CONYERS - Local and state health officials announced the start of an education campaign Thursday to prepare the public for the traditional flu season and H1N1 pandemic flu strain.
Called the "Roll Up Your Sleeve" campaign, the effort will include brochures, public service announcements, posters and social networking Web sites like Twitter to provide information on vaccination locations.
State officials said there will be plenty of vaccinations for both seasonal and H1N1 flu strains. The promotional blitz is intended to highlight the importance of Georgians within high-risk categories getting a seasonal flu and/or novel H1N1 vaccination.
"While the current data indicates that the severity of the illness caused by the novel H1N1 virus is not increasing, it is important that Georgians arm themselves with knowledge and take action to avoid getting or spreading the seasonal flu and novel H1N1 flu viruses," said Dr. Rhonda Medows, commissioner of the Georgia Department of Community Health, in a statement.
Concern grew after the H1N1 virus, initially called the swine flu, was first reported in Mexico and spread across the world from country to country.
According to the World Health Organization's pandemic Web site, 177,457 cases of the H1N1 flu have been reported in more than 170 countries. The WHO reported 1,462 deaths related to the pandemic.
In the United States, 6,506 cases of the H1N1 flu have been reported with 436 confirmed deaths, including one death in Georgia, according to the Centers for Disease Control and Prevention.
The health departments in Rockdale and Newton counties will have vaccines for the seasonal flu earlier than usual this year, and the H1N1 vaccine is expected to arrive by mid- to late October, according to Vernon Goins, public information officer of the East Metro Health District.
"We are being told that there will not be a shortage of vaccines for either the seasonal flu strains or the H1N1 virus," he said. "However, the H1N1 vaccine is being produced by the same companies that are making the seasonal flu vaccine and production had to be finished on the latter before the former could begin; therefore the difference in delivery times."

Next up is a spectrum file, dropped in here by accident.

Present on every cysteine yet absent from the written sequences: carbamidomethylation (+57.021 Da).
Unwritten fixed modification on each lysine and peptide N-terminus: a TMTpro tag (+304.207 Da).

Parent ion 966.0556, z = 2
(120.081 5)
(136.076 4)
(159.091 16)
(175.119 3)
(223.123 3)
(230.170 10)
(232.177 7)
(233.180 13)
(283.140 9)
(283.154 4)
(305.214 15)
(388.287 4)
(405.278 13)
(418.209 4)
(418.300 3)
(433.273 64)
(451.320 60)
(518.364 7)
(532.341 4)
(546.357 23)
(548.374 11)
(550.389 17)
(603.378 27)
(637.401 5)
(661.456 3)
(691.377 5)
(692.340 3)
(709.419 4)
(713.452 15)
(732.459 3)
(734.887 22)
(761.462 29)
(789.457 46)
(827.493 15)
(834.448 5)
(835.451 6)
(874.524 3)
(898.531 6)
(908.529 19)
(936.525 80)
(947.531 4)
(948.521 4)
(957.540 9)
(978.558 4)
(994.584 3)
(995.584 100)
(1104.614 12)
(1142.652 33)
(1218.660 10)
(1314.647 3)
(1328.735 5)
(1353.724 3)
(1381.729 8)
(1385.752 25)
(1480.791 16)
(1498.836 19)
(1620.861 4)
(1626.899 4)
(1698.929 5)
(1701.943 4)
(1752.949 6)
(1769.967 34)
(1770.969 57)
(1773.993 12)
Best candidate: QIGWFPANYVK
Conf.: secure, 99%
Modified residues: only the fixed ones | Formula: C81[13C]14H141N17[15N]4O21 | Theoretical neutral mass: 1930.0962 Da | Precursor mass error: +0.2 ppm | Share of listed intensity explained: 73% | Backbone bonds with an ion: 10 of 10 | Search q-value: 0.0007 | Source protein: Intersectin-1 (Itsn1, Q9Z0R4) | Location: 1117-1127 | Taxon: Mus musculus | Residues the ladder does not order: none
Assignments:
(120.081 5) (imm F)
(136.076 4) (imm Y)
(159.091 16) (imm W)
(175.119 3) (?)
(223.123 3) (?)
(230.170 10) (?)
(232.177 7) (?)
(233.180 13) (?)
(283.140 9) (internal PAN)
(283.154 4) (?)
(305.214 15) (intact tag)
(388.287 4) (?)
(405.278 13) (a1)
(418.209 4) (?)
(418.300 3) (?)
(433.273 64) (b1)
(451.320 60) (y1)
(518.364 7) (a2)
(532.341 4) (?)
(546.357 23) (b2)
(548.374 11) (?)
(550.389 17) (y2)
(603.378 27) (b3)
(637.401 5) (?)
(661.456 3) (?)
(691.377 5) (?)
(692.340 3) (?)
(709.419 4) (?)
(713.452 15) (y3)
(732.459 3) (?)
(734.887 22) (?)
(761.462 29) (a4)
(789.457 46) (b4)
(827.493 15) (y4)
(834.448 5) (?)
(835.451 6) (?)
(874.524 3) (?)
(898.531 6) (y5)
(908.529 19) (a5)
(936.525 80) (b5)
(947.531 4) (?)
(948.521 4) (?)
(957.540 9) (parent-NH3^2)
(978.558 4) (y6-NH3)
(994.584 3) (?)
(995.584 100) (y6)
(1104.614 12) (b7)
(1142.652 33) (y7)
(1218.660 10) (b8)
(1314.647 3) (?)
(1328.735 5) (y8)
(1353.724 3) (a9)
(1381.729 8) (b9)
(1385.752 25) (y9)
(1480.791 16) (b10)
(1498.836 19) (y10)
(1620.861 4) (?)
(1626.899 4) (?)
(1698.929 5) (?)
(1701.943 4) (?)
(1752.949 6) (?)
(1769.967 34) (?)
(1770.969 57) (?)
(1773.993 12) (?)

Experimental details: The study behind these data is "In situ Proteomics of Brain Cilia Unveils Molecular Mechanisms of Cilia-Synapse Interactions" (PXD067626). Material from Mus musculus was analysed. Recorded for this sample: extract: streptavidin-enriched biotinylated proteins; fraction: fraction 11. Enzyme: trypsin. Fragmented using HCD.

Goins said residents can call their local health department clinics to see if the vaccine supplies have arrived. In Rockdale County, residents can call 770-785-4345, a new phone number to go with the new clinic, located at 981 Taylor St. in the J.P. Carr Administration building in Conyers.
Newton County residents should call 770-786-9086 for the health department clinic at 8203 Hazelbrand Road in Covington.
With the two vaccines there is a possibility for persons to have up to three flu shots to be protected this year.
"We encourage the most vulnerable groups to come first for the seasonal flu vaccine and then for the H1N1 flu shot. The H1N1 will have to be given in two doses for adults, possibly more for children under 12. We are awaiting word from the CDC regarding this. We are also awaiting guidelines for administering the H1N1 vaccine. While enough vaccine will be available, it will be coming later than the seasonal vaccine, so folks will have to take at least three flu shots to be protected this year."
The CDC has identified the most vulnerable groups it recommends get the H1N1 vaccination. Those include pregnant women, household contacts and caregivers for children younger than 6 months old, health care and emergency medical services professionals, all people from 6 months through 24 years old and people 25 through 64 years old who have health conditions associated with higher risk of medical complications from influenza.
Jay Jones can be reached at email@example.com.
SideBar: At a glance
Georgia residents will soon begin hearing more about the upcoming flu season and vaccinations through the "Roll Up Your Sleeve" campaign to inform people of the vaccine availability for both seasonal and H1N1 pandemic strains of flu. Officials urge everyone to practice good hygiene habits to prevent the spread of the flu. Also, the following groups are recommended to get H1N1 flu shots as soon as vaccines become available.
· Pregnant women
· Household contacts and caregivers for children younger than 6 months of age
· Health care and emergency medical services personnel
· All people from 6 months through 24 years of age
· Persons aged 25 through 64 years who have health conditions associated with higher risk of medical complications from influenza.
More information is available at www.cdc.gov/h1n1flu and www.dch.georgia.gov.